Attractions: A trip that starts in the fast, smooth current of the Columbia (below Chief Joseph Dam) and finishes on the calm water of Pateros Lake. For birders, the Bridgeport Bar State Wildlife area is rich with all manners of birds, from sparrows and swallows, to sandpipers and killdeers, to herons and pelicans. When we paddled the route in mid-August, the American white pelicans (with their 8- foot wingspans) and the blue herons (whose wings are equally huge) were particularly fun to watch. Besides the wildlife, the scenery is diverse and enjoyable, ranging from a desert landscape near the dam to lush wetlands in the Bridgeport Bar area.
Skill: 1 (easy). There is fast moving current but no rapids at the start of this trip and water with almost no current in Pateros Lake.
Fitness: 2 (intermediate) to paddle Bridgeport to Brewster. Paddling the entire circuit around Pateros Lake is longer and rates as more advanced fitness level (3)
Distance. The paddle from Bridgeport to Brewster is about 10.75 miles one way. To do a complete circuit of Pateros Lake (start and end at Columbia Cove Park), is about a 15.5 miles loop.
Put- in at Marina Park in Bridgeport by following Seventh Avenue to its eastern end. The park is operated by the city and has camping spots ($15 for tents, $25 for hookups), water, toilets, and a boat launch. Day-use of the park is free.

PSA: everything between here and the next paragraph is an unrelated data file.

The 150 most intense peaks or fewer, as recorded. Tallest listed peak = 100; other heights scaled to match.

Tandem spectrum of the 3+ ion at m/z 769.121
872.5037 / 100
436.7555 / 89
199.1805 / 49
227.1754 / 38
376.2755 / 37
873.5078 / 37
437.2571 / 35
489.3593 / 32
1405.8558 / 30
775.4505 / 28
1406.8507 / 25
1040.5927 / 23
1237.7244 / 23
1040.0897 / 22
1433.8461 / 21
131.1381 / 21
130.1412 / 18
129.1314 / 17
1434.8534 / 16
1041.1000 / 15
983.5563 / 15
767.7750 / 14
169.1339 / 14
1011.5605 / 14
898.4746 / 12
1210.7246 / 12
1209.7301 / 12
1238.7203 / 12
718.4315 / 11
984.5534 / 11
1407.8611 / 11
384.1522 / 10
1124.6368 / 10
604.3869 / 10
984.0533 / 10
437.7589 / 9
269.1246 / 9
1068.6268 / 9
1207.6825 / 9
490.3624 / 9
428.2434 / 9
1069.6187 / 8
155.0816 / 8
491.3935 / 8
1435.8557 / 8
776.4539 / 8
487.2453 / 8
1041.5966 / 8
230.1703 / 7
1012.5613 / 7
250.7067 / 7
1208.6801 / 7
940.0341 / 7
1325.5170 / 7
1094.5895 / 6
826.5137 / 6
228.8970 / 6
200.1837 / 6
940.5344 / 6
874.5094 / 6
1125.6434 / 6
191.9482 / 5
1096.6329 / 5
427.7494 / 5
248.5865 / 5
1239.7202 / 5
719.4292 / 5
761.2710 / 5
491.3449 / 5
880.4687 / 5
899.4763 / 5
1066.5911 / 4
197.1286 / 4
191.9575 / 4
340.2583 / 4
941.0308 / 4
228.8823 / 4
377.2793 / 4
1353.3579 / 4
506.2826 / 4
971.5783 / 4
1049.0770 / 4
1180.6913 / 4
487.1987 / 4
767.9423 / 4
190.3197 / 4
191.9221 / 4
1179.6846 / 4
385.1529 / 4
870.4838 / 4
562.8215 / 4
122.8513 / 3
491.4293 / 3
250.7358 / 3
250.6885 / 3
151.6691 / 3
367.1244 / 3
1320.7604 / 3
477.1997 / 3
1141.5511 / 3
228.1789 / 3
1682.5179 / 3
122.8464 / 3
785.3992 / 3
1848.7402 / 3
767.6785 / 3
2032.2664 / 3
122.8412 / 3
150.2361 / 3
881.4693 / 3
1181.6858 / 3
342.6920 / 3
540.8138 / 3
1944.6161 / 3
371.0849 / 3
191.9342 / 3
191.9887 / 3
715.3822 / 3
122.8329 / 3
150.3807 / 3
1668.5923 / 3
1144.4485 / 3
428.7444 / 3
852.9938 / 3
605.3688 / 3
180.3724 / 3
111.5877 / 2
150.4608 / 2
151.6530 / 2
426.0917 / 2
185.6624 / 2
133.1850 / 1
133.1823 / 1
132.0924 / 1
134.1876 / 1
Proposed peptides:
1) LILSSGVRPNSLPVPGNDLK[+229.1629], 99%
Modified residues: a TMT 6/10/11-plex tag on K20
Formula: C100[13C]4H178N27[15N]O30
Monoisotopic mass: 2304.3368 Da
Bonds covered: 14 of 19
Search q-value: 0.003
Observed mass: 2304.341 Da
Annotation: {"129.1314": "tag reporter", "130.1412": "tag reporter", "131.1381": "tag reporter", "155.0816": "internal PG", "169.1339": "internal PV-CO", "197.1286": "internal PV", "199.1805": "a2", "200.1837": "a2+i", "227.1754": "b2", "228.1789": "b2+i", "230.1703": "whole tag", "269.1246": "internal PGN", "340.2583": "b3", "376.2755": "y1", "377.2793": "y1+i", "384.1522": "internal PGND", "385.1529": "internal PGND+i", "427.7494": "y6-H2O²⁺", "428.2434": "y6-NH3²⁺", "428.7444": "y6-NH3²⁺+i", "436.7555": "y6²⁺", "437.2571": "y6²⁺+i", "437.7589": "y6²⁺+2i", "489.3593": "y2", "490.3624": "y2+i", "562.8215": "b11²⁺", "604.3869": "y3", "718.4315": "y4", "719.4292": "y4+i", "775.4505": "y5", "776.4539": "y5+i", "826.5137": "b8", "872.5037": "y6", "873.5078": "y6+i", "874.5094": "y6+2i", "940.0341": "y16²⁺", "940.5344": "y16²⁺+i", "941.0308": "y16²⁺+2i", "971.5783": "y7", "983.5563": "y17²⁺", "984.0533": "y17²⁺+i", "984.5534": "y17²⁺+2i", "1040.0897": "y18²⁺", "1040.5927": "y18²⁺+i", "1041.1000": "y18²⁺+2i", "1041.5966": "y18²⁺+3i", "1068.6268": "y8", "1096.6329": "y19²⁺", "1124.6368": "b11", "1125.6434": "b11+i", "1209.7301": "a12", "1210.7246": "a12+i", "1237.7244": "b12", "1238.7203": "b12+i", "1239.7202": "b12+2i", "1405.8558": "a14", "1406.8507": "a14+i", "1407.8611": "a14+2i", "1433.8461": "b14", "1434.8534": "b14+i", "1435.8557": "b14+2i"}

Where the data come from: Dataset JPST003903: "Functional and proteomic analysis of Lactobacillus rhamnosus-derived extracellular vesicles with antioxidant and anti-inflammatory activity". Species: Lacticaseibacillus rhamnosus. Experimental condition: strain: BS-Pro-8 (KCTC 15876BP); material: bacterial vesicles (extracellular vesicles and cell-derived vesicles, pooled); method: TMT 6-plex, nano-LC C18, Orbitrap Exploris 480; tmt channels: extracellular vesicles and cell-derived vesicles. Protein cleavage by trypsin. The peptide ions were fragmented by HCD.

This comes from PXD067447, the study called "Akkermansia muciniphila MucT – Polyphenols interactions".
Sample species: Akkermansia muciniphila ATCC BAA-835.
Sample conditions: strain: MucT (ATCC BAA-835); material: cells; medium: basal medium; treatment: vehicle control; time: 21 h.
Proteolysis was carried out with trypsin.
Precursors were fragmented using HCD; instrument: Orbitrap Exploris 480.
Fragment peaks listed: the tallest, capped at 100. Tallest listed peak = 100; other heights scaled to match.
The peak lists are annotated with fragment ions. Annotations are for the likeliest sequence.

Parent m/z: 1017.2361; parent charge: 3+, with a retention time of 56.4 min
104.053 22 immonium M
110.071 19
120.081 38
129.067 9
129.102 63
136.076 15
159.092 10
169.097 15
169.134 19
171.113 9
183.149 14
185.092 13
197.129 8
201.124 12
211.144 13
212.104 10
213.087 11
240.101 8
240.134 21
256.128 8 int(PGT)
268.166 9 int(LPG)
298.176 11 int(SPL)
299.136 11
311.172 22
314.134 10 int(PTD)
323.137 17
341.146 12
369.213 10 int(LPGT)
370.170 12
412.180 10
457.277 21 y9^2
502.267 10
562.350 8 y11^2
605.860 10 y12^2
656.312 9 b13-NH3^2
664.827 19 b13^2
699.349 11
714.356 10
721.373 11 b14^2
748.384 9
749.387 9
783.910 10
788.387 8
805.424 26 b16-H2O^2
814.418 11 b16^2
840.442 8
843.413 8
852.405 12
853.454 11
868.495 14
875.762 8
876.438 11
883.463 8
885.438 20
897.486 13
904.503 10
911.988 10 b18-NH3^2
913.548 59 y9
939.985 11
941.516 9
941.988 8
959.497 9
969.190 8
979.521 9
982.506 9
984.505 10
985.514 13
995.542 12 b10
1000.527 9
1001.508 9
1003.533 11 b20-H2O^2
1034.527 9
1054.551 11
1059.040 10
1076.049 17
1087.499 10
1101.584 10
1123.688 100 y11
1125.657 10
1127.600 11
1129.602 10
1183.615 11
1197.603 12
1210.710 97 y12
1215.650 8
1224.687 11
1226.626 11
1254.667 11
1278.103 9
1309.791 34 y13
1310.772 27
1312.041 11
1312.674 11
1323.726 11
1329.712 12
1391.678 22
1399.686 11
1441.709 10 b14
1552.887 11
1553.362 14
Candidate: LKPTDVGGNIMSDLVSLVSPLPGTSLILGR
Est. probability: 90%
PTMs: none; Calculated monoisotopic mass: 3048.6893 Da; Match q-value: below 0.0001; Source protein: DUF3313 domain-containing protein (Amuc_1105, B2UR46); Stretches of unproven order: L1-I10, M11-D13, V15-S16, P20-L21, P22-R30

Take-out at Columbia Cove Park in Brewster. Access this by leaving Highway 97 and driving south on Seventh Avenue about 0.6 miles until it ends at the park. This park has pit toilets, a picnic shelter, and easy access to the lake but has neither running water nor camping.
Permits: None required
Map: See map below for more information.
Waypoints: Download the waypoints from our map here.
First posted: by Jan and Andy Dappen, July 2013.
Leave It Better than You Found It. This should be every user’s goal. Do no damage and pick up trash left by others.
Disclaimer. Treat this information as recommendations, not gospel. Conditions change and those contributing these reports are volunteers–they may make mistakes or not know all the issues affecting a route. You are responsible for yourself, your actions, and your safety. If you won’t accept that responsibility, you are prohibited from using our information.
Photo Below: Late afternoon on Pateros Lake